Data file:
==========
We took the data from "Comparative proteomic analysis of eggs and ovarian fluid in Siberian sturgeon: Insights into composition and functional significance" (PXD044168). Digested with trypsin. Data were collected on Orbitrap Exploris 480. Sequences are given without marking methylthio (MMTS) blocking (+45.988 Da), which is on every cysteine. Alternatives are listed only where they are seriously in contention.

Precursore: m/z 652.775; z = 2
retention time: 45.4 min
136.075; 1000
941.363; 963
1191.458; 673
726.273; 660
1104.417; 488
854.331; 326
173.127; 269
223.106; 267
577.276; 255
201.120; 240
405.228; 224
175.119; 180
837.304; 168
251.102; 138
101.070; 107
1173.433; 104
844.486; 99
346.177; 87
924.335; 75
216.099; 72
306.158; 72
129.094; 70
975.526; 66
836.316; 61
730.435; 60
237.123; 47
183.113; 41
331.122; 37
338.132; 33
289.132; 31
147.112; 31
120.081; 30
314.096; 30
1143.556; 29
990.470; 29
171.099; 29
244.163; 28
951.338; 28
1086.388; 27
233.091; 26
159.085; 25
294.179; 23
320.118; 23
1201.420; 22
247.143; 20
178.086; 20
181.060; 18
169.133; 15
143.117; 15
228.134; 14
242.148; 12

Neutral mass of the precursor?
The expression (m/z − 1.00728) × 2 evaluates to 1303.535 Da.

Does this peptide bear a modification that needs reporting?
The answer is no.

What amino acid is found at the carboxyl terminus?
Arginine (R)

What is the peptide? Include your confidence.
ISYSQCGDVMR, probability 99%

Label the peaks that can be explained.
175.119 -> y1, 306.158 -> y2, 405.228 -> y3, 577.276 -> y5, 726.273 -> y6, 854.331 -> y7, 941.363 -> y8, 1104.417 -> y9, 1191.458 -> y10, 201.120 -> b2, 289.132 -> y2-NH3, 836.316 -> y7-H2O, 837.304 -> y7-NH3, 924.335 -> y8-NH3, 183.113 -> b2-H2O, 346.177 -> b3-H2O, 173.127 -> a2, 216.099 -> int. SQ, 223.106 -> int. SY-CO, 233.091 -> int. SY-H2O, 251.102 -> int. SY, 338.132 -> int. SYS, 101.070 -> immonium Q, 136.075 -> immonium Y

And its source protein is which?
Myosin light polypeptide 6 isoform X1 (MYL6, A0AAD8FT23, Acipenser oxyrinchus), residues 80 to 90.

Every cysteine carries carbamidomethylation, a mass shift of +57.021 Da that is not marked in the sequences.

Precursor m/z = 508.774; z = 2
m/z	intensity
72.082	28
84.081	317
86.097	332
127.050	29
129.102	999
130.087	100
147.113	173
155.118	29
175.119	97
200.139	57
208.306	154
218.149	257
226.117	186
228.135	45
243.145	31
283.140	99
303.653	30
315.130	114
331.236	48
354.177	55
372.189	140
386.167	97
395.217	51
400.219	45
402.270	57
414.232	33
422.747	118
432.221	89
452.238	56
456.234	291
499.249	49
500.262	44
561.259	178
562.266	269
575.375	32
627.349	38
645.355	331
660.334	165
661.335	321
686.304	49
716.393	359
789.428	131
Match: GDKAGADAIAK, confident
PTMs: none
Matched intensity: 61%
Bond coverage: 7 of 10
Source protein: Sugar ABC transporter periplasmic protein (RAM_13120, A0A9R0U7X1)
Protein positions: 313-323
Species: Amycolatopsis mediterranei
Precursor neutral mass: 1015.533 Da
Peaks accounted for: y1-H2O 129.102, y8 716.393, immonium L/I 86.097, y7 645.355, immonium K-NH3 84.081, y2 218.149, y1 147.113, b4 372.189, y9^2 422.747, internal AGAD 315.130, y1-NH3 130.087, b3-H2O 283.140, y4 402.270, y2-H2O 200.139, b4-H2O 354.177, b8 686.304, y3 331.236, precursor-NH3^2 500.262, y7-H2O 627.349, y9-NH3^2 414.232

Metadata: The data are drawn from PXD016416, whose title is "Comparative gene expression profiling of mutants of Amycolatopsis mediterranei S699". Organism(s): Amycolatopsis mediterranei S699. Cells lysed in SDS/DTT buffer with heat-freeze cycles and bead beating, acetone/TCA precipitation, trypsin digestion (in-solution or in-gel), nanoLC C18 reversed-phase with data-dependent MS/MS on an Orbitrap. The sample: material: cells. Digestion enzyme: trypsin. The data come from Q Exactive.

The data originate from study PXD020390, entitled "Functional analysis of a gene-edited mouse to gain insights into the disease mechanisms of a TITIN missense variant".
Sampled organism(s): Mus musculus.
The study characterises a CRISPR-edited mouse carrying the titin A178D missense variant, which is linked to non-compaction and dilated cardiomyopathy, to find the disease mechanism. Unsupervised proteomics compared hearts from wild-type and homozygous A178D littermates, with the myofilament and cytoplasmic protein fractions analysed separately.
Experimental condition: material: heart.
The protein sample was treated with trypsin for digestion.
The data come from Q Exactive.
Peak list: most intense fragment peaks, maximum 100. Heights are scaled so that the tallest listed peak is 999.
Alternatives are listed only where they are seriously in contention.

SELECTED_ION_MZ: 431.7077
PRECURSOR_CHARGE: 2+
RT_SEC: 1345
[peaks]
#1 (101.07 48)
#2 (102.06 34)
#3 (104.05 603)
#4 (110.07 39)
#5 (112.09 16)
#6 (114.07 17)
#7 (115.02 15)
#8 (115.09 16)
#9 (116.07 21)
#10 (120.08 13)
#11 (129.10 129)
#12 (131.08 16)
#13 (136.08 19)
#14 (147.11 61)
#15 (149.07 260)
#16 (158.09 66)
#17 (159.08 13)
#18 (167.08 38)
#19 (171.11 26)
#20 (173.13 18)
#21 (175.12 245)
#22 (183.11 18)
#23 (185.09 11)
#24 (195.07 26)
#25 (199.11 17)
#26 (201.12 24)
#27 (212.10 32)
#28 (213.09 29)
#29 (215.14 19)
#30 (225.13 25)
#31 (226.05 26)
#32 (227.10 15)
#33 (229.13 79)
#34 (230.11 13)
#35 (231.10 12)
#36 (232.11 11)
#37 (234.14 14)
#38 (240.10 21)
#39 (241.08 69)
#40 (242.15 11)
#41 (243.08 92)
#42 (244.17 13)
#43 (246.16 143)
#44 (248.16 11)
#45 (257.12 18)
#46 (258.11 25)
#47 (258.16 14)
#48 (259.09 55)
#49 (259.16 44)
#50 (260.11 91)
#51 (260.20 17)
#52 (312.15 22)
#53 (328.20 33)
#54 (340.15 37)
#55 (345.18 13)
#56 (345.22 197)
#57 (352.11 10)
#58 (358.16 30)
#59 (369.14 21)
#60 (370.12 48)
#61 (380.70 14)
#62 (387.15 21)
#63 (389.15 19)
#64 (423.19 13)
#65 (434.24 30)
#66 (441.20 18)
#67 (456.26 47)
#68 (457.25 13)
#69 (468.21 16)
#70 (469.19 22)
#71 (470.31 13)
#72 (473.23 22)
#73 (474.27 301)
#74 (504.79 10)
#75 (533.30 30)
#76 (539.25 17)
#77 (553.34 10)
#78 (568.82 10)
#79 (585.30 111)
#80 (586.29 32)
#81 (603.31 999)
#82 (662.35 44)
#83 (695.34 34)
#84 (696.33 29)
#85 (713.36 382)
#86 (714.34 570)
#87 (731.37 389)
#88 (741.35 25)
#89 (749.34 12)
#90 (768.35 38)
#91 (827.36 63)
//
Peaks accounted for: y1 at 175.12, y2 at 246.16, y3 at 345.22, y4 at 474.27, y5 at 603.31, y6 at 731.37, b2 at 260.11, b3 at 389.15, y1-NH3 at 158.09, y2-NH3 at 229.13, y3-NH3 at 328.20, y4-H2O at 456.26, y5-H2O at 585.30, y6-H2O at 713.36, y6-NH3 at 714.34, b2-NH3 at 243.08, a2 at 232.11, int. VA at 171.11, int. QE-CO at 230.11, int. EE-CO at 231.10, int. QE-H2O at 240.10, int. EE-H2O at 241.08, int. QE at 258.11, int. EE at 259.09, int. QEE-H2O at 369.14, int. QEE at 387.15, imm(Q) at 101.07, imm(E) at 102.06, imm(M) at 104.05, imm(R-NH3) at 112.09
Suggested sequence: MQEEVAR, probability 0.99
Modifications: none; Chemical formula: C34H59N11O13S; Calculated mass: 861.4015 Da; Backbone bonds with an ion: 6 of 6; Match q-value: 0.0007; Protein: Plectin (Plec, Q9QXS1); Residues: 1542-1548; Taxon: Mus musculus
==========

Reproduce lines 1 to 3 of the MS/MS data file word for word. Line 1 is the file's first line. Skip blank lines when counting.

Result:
We took the data from "Comparative proteomic analysis of eggs and ovarian fluid in Siberian sturgeon: Insights into composition and functional significance" (PXD044168). Digested with trypsin. Data were collected on Orbitrap Exploris 480. Sequences are given without marking methylthio (MMTS) blocking (+45.988 Da), which is on every cysteine. Alternatives are listed only where they are seriously in contention.

Precursore: m/z 652.775; z = 2
retention time: 45.4 min